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Posts Tagged ‘Tim Hetherington’

Update at bottom

After hearing about Tim Hetherington’s death in Libya yesterday, I decided to push his documentary “Restrepo” to the top of my long to-do list, to experience the power of this Oscar-nominated documentary for myself.

And powerful it is. “Restrepo” chronicles the experience of a U.S. Army platoon in Afghanistan’s Korengal Valley, a site of continual battle with the Taliban. Many articles have focused on the film’s intensely visceral perspective (see David Carr at The New York Times), and I have to agree. But it’s also more.

The film is a character study, in which Hetherington and Sebastian Junger (who wrote of his experience in the book “War”), are fully present with the soldiers yet allow viewers to draw their own conclusions.

While undeniably sympathetic to the troops, “Restrepo” also challenges us to reflect on the full range of the troops life in war. We see clowning around in down time. We see intense grief over the death of one of their own. We see the terrible consequences when U.S. fire injures civilians, including children. And we are left to wrestle with what this all means.

By the end of the film it’s difficult to offer a definitive answer, and even in post-deployment interviews the soldiers wrestle their experience and what they accomplished. However, it is tough to read in the closing credits that in April 2010 (just before the release of “Restrepo”) the United States withdrew all troops from the valley.

What’s important about Hetherington (and photographer Chris Hondros, who also died yesterday) was not just that he sought to bear witness, but how he pursued this task.  As Jon Lee Anderson noted in The New Yorker:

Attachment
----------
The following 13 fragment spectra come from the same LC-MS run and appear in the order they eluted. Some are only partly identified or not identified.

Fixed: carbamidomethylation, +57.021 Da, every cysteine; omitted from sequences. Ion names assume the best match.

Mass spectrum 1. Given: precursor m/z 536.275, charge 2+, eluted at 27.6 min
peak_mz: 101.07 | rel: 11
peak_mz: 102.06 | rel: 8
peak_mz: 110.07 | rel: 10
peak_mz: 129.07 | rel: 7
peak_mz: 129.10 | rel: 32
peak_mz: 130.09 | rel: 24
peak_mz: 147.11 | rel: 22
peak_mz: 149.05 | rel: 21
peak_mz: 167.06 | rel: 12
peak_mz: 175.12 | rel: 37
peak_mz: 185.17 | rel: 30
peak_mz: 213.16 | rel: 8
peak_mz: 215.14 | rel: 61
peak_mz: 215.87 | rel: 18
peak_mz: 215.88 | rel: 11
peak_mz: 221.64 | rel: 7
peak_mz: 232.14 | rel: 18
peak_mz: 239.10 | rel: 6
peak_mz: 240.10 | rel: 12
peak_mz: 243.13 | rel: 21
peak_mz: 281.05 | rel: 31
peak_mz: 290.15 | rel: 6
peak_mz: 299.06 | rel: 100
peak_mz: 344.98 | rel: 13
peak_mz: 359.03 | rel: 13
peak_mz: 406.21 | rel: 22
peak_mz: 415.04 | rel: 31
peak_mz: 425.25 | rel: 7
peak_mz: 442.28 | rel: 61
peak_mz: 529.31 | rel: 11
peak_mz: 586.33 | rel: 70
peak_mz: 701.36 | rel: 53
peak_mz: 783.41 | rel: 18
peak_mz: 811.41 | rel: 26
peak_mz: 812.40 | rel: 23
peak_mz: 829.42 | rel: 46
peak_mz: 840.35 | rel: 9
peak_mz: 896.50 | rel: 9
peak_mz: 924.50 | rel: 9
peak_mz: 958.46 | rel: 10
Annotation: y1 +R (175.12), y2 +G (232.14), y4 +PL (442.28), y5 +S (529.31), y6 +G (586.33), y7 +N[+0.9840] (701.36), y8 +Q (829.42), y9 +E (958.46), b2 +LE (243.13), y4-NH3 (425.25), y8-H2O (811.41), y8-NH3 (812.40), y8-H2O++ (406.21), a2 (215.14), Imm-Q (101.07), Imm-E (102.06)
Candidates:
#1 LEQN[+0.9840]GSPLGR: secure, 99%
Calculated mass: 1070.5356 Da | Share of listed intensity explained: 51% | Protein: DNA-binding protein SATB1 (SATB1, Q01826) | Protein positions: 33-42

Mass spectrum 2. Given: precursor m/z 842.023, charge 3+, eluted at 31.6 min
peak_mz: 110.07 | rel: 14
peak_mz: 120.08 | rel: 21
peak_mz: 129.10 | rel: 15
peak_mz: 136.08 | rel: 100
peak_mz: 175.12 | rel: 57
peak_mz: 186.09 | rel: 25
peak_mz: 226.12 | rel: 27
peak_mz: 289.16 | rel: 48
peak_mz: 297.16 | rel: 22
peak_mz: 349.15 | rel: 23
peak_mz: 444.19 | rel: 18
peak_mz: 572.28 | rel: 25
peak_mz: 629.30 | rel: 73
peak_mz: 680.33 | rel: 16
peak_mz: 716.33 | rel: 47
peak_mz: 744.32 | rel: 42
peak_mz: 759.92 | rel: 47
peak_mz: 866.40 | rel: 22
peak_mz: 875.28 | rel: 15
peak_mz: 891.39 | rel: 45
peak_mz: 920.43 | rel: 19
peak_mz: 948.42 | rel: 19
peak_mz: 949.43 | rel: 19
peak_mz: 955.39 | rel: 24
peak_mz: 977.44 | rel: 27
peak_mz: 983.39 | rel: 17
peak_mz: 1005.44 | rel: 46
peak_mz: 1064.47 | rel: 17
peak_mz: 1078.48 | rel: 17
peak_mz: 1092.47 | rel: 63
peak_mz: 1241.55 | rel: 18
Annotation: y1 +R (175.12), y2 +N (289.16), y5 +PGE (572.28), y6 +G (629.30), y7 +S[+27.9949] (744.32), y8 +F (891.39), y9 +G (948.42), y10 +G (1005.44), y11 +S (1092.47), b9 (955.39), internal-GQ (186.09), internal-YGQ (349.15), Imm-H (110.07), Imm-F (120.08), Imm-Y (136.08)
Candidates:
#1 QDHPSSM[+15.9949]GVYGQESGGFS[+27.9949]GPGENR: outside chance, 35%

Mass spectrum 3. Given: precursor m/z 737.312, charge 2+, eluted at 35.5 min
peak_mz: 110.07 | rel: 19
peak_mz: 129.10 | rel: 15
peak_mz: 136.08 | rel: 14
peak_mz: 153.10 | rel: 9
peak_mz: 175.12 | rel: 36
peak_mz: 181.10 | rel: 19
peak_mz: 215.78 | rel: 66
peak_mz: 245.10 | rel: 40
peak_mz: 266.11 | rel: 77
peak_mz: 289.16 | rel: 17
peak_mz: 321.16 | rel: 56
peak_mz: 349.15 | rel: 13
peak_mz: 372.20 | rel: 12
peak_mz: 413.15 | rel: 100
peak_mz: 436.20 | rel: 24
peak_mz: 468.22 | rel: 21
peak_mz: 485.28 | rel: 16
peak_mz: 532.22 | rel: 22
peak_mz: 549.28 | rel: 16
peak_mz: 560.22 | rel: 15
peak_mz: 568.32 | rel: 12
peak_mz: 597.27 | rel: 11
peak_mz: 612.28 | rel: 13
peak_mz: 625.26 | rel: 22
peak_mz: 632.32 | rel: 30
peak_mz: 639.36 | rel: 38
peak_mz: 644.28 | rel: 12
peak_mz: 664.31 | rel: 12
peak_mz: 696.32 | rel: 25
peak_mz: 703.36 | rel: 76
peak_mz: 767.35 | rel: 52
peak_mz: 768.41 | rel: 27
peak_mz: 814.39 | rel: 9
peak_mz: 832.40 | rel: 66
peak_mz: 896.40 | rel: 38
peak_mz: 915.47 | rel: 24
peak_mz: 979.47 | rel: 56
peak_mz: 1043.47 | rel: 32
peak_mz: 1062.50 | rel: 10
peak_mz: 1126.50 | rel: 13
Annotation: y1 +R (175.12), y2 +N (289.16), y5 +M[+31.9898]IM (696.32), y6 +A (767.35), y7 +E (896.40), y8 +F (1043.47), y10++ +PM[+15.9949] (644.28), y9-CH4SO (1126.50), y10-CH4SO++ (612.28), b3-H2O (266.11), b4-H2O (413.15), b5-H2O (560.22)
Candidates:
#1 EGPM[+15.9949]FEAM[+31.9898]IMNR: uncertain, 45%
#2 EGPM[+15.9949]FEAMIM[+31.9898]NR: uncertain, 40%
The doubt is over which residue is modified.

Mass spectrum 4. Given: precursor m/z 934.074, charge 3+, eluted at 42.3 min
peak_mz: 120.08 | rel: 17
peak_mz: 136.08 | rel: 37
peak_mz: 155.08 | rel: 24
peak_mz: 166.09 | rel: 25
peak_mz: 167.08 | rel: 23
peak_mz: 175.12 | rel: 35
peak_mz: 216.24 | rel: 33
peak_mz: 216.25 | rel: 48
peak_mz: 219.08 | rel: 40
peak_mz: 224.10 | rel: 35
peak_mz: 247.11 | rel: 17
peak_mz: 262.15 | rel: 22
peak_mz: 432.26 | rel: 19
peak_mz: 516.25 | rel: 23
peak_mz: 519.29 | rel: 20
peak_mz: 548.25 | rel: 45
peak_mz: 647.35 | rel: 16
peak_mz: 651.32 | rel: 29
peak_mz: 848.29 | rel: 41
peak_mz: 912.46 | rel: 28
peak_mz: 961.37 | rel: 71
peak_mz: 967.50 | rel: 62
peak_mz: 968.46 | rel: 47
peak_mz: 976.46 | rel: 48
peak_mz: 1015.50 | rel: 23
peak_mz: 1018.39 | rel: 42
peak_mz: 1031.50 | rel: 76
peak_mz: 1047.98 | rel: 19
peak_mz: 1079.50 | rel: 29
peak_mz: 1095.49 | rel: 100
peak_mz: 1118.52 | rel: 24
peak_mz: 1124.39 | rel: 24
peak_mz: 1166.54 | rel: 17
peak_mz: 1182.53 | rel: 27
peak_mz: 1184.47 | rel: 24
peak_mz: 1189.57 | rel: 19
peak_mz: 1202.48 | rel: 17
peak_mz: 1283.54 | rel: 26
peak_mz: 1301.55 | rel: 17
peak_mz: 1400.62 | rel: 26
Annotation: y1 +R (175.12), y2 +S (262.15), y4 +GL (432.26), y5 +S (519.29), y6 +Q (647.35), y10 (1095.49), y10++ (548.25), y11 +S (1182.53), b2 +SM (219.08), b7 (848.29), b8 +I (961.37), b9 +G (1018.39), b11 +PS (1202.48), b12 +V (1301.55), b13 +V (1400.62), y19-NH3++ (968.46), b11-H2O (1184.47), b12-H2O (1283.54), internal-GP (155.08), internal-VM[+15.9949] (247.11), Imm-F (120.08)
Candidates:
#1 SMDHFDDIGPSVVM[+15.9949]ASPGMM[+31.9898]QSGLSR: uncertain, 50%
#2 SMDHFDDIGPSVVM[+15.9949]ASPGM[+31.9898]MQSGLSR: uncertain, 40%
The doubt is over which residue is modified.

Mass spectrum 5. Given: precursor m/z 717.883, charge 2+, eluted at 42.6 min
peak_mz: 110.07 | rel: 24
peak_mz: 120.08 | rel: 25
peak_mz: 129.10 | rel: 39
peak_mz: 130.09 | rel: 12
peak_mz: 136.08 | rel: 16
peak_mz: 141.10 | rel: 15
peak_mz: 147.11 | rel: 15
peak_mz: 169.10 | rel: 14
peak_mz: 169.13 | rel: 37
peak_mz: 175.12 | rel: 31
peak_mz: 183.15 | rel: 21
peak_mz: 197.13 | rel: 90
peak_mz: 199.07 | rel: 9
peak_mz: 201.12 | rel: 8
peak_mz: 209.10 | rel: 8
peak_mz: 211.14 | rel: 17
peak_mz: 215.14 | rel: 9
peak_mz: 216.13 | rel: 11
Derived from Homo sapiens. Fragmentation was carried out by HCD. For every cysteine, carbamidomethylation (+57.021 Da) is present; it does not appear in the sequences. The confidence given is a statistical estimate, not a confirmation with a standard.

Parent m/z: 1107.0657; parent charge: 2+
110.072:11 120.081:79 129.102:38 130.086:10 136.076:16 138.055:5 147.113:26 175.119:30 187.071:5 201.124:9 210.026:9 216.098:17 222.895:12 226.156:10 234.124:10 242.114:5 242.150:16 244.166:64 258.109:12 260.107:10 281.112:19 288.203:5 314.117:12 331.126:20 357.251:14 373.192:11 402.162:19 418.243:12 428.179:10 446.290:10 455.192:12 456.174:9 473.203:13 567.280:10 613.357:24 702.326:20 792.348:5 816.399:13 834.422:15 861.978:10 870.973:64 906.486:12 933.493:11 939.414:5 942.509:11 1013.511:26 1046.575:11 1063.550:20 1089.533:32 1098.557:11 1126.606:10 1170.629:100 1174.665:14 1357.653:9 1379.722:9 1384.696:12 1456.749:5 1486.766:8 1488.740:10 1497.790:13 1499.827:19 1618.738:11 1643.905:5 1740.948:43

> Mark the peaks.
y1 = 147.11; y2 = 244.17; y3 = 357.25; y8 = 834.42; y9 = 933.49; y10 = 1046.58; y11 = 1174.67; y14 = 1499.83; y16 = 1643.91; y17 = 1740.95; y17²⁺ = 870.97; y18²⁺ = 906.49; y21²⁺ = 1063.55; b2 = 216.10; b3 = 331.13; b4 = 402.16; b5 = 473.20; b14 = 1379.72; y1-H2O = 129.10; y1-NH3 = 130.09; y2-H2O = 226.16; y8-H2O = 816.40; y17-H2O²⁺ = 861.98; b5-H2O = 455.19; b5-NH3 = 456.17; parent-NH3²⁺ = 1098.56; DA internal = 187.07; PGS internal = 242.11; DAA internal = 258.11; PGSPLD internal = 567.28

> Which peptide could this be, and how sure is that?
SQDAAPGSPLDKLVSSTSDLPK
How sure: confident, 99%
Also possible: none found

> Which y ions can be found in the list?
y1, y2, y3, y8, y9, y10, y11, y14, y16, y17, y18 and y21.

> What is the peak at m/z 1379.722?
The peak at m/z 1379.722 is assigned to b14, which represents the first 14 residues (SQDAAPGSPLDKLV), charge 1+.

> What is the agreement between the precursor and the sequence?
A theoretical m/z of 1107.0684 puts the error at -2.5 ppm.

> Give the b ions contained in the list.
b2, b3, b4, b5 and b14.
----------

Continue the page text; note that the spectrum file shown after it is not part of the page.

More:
I think it’s safe for me to say that what Tim was trying to do by going to war was to look into the souls of men, whose truths are perhaps more exposed in that environment than in any other—and to show the rest of us what he saw. He gave us a legacy in the important work he left behind, and, for those of us who had the honor to know Tim as a friend, a cherished memory of a man whose own soul was very intact.

This is true regardless of the medium: with film, as was the case in “Restrepo,” or with still photography, as shown in his book “Infidel,” which Hetherington discusses in the clip at the top of this post — displaying a bit of his own soul along the way.

Amid the extreme inhumanity of war, Hetherington extended grace to his subjects by never losing sight of their humanity. Just as important, he also refused to apply the false gloss of manufactured glory. In doing so, he honored all his subjects.

The New York Times’ Lens blog has a very nice overview of Hetherington’s work. They offer the same with Hondros’ astounding photography, which you’ve likely seen even if you don’t recognize his name. And below, you can watch the trailer for “Restrepo.”

Update: Junger has posted a tribute at Vanity Fair. He concludes:

Before this last trip you told me that you wanted to make a film about the relationship between young men and violence. You had this idea that young men in combat act in ways that emulate images they’ve seen—movies, photographs—of other men in other wars, other battles. You had this idea of a feedback loop between the world of images and the world of men that continually reinforced and altered itself as one war inevitably replaced another in the long tragic grind of human affairs.

That was a fine idea, Tim—one of your very best. It was an idea that our world very much needs to understand. I don’t know if it was worth dying for—what is?—but it was certainly an idea worth devoting one’s life to. Which is what you did. What a vision you had, my friend. What a goddamned terrible, beautiful vision of things.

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